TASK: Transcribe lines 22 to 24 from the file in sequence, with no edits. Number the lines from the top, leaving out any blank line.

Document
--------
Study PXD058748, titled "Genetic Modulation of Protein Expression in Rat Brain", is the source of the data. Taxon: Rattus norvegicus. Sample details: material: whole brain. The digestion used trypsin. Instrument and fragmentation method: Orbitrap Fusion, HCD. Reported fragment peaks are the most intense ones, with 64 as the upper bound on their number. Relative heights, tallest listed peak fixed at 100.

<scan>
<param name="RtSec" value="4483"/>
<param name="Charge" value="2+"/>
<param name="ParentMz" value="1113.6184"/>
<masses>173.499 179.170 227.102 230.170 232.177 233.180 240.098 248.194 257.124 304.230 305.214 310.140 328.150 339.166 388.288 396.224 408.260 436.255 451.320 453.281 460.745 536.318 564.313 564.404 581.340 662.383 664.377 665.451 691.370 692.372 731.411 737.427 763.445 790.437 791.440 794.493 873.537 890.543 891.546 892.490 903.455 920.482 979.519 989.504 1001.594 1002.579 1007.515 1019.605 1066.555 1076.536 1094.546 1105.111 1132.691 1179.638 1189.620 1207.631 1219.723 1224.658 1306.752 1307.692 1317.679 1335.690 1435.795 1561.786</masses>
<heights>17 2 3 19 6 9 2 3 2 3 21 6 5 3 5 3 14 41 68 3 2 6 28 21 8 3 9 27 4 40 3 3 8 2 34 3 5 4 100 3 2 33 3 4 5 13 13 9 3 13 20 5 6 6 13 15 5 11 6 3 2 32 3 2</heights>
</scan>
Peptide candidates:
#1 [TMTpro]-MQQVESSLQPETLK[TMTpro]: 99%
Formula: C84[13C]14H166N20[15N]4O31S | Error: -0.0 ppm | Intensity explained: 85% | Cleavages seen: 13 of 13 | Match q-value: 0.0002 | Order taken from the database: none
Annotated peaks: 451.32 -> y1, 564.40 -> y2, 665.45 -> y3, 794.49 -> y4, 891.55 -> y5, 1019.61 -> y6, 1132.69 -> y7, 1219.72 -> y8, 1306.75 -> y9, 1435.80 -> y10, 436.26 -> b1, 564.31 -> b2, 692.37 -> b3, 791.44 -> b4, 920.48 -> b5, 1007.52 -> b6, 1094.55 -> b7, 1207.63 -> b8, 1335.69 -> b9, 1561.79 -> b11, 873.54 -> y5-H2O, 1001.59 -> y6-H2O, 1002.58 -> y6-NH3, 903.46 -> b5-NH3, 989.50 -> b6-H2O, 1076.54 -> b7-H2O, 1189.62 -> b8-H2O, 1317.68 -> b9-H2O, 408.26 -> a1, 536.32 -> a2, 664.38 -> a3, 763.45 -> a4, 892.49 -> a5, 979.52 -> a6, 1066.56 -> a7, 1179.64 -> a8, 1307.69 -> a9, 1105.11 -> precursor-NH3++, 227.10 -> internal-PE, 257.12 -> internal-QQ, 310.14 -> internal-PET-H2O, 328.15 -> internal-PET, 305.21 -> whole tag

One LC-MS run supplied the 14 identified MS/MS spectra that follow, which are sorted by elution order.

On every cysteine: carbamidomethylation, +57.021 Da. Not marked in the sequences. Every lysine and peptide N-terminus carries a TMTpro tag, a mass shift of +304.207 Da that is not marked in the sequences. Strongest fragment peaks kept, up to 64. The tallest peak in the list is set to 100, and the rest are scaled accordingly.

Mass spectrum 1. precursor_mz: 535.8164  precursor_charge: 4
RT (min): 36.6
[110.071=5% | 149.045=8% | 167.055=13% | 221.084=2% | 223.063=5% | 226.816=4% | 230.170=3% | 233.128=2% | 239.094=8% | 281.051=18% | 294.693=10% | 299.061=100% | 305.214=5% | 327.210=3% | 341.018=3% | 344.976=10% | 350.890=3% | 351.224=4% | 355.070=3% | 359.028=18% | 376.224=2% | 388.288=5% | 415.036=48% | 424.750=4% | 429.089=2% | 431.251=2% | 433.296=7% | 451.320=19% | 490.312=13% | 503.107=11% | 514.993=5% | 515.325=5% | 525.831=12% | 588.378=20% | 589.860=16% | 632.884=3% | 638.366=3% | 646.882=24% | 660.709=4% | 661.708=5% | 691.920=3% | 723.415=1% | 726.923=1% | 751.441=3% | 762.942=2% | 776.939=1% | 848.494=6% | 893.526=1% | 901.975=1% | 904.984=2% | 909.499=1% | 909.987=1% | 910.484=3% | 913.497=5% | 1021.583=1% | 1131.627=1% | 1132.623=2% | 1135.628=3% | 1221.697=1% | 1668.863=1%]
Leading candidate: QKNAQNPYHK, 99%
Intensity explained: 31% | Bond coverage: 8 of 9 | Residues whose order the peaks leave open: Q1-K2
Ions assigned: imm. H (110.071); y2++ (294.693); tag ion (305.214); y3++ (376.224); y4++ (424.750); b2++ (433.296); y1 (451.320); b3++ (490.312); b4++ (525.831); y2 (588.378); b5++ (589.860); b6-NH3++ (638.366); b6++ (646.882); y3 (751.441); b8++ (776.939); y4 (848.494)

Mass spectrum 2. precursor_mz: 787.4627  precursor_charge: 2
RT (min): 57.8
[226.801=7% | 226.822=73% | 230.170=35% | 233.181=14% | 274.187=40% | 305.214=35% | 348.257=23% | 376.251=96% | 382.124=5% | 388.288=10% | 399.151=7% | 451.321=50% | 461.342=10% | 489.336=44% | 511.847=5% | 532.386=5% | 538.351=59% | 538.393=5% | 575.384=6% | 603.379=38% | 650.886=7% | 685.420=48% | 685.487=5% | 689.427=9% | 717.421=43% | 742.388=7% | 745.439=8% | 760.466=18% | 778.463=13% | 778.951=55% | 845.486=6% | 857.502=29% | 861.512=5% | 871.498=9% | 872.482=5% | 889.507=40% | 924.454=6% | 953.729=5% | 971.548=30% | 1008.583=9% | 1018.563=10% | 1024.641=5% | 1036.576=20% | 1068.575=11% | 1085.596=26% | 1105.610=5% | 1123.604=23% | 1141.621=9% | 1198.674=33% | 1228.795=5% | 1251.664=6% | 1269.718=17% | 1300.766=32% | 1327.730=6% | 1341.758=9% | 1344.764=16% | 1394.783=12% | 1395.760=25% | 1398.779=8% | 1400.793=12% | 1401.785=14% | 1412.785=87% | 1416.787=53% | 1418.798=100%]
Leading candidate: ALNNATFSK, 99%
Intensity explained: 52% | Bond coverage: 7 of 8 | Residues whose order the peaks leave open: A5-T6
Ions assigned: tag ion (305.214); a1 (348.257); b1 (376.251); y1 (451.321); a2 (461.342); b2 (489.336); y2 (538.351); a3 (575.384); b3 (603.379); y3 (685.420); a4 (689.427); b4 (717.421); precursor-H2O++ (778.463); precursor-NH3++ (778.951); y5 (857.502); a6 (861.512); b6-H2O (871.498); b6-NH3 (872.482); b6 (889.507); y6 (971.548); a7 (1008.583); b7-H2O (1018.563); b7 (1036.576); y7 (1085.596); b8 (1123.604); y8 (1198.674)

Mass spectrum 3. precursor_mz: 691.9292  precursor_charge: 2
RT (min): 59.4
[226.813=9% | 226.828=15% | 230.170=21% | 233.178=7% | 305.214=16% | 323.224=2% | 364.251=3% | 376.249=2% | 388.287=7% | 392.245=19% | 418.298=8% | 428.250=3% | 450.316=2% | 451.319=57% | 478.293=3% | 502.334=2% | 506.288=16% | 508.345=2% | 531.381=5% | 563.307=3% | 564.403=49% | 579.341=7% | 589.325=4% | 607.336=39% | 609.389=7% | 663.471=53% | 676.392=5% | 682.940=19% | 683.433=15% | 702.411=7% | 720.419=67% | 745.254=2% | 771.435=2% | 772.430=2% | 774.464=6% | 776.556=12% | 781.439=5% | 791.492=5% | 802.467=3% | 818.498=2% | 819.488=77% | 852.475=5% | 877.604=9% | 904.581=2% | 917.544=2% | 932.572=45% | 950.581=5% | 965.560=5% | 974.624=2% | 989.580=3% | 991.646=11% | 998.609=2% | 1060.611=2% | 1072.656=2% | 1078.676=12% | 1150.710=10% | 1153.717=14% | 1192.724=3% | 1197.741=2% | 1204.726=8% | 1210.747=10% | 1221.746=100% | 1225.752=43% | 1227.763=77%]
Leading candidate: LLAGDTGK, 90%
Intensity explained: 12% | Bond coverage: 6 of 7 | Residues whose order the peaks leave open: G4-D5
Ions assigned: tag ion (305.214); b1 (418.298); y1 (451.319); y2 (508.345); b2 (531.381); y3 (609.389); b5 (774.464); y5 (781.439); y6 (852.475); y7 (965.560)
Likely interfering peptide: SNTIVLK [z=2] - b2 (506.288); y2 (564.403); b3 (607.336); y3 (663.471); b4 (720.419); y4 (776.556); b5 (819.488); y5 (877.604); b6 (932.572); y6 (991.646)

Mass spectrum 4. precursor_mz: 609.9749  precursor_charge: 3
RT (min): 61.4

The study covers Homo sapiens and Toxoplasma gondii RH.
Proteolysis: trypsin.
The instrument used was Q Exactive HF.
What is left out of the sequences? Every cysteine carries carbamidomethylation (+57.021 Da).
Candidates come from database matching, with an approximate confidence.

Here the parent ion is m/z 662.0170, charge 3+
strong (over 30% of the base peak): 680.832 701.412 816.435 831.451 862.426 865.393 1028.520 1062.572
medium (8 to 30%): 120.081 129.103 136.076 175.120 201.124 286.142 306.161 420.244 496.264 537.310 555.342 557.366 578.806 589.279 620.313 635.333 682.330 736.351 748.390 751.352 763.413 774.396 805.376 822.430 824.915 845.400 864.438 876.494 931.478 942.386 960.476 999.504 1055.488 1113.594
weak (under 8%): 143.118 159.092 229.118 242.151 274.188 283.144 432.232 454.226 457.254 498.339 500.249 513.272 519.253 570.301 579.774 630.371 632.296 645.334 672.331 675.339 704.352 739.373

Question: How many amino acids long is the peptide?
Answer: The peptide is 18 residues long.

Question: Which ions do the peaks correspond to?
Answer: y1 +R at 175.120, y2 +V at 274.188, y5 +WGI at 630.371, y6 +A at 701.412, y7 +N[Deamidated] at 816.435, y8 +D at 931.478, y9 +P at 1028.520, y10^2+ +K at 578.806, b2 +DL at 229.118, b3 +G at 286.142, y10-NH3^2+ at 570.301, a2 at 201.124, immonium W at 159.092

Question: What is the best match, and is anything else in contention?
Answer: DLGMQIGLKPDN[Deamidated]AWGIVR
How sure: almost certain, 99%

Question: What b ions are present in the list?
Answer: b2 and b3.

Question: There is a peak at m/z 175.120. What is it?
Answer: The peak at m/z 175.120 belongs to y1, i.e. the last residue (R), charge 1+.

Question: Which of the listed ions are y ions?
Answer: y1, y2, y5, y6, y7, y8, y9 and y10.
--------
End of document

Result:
RT (min): 57.8
[226.801=7% | 226.822=73% | 230.170=35% | 233.181=14% | 274.187=40% | 305.214=35% | 348.257=23% | 376.251=96% | 382.124=5% | 388.288=10% | 399.151=7% | 451.321=50% | 461.342=10% | 489.336=44% | 511.847=5% | 532.386=5% | 538.351=59% | 538.393=5% | 575.384=6% | 603.379=38% | 650.886=7% | 685.420=48% | 685.487=5% | 689.427=9% | 717.421=43% | 742.388=7% | 745.439=8% | 760.466=18% | 778.463=13% | 778.951=55% | 845.486=6% | 857.502=29% | 861.512=5% | 871.498=9% | 872.482=5% | 889.507=40% | 924.454=6% | 953.729=5% | 971.548=30% | 1008.583=9% | 1018.563=10% | 1024.641=5% | 1036.576=20% | 1068.575=11% | 1085.596=26% | 1105.610=5% | 1123.604=23% | 1141.621=9% | 1198.674=33% | 1228.795=5% | 1251.664=6% | 1269.718=17% | 1300.766=32% | 1327.730=6% | 1341.758=9% | 1344.764=16% | 1394.783=12% | 1395.760=25% | 1398.779=8% | 1400.793=12% | 1401.785=14% | 1412.785=87% | 1416.787=53% | 1418.798=100%]
Leading candidate: ALNNATFSK, 99%